“There’s a kind of freedom in defiance.”
Sirscha Ashwyn comes from nothing, but she’s intent on becoming something. After years of training to become the queen’s next royal spy, her plans are derailed when shamans attack and kill her best friend Saengo.
And then Sirscha, somehow, restores Saengo to life.
Unveiled as the first soulguide in living memory, Sirscha is summoned to the domain of the Spider King. For centuries, he has used his influence over the Dead Wood—an ancient forest possessed by souls—to enforce peace between the kingdoms. Now, with the trees growing wild and untamed, only a soulguide can restrain them. As war looms, Sirscha must master her newly awakened abilities before the trees shatter the brittle peace, or worse, claim Saengo, the friend she would die for.
Danger lurks within the roots of Forest of Souls, an epic, unrelenting tale of destiny and sisterhood, perfect for fans of Naomi Novik and Susan Dennard.
Sirscha is a fierce, strong female who knows how to fight, and to hurt anyone foolish enough to face her in battle. An orphan who grew up without any family, she is constantly looking for a place to call home. Sirscha is a girl that is always playing a part, living most of her life the way others would want her to.
Her magic is still unknown and unfamiliar, but her good heart pushes her to embrace it and use it to help her people. This same magic brought her best friend Saengo back to life after an unfortunate encounter with assassins, creating a sort of mental and emotional connection between the two. I like that Sirscha respected Saengo’s privacy and always made an effort to define their boundaries. Sirscha’s search for knowledge on magic and her country’s history will involve a lot of dangerous adventures with or without Saengo, and it warms my heart that the pursuit also included reading books and researching in the library.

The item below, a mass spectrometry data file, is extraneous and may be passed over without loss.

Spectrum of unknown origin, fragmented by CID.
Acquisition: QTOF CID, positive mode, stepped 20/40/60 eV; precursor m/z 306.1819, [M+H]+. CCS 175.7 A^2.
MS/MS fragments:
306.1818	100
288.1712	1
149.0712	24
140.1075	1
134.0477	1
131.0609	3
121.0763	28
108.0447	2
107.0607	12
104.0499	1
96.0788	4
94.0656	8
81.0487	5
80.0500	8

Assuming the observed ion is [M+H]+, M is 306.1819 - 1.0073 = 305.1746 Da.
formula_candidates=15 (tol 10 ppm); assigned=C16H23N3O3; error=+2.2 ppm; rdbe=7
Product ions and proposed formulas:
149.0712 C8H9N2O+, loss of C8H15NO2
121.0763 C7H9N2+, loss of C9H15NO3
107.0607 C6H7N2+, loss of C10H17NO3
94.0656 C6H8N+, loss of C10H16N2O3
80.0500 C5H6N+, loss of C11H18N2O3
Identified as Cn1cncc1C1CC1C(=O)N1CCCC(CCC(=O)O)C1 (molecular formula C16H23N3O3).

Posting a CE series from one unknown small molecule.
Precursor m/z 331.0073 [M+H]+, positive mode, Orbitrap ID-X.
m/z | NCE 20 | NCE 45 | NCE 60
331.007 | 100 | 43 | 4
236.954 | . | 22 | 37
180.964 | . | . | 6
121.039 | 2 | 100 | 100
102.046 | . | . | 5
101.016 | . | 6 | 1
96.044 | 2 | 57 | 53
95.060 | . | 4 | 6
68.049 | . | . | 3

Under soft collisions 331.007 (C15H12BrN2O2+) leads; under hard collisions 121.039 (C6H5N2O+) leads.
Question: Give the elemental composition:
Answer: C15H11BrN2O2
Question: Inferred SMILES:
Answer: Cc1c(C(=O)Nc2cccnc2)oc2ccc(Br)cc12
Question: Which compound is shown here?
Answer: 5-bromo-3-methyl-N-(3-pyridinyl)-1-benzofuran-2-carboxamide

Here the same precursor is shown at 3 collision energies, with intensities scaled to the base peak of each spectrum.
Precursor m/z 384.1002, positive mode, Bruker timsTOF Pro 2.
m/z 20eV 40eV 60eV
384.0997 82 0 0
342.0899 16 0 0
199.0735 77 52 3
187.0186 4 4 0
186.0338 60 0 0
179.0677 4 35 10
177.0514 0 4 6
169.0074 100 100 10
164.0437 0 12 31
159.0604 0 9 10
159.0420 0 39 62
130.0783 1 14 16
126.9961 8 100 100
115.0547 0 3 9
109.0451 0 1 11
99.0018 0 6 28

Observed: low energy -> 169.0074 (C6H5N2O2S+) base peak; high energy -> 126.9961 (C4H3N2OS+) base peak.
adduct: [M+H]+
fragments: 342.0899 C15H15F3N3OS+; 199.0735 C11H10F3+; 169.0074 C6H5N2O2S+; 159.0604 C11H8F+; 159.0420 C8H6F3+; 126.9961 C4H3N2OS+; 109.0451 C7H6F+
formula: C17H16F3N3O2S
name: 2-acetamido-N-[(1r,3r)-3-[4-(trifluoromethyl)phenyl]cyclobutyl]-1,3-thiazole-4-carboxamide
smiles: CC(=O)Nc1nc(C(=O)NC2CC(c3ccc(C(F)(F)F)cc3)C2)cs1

In terms of world building, I admit I was confused at times because of the multiple kingdoms, races, families and a lot of other details. The non-spoiler glossary at the beginning of the book really helped with this. The story is set in a kingdom held together not by peaceful harmony but by a common fear. Souls are a source of magic, but in Evewyn where Sirscha grew up, all kinds of magic are banned and all shamanborn (those born with powers) are either imprisoned, banished, or worst case scenario: killed.
So yes, there is violence here, but somehow it is extreme without being distasteful, and is even satisfying at times. It’s hard to find that balance between brave content and needless violence. We need to be especially mindful here since this is supposed to be a young adult novel, and I thought the author did a good job on it.
I liked how the guards / soldiers / fighters would always include females, and that females are treated as equals. It is refreshing to read a young adult fantasy with no overly sexualized romance and objectified male and female bodies. I love all the friendships between Sirscha and Saengo and Phaut. There is also a very low-key but very promising love triangle going on (of course it’s possible that this is just me but please allow me my imaginings).
“The ignorance bred fear.”
“Danger makes you deadly. She’d misunderstood. It had never been danger. It was fear.”
As always with high fantasy, the story starts really out of this world but then reveals itself to be so relevant to current events. Forest of Souls explored the culture of fear and ignorance and how it relates to people having misplaced judgment and discrimination towards people outside of their own race.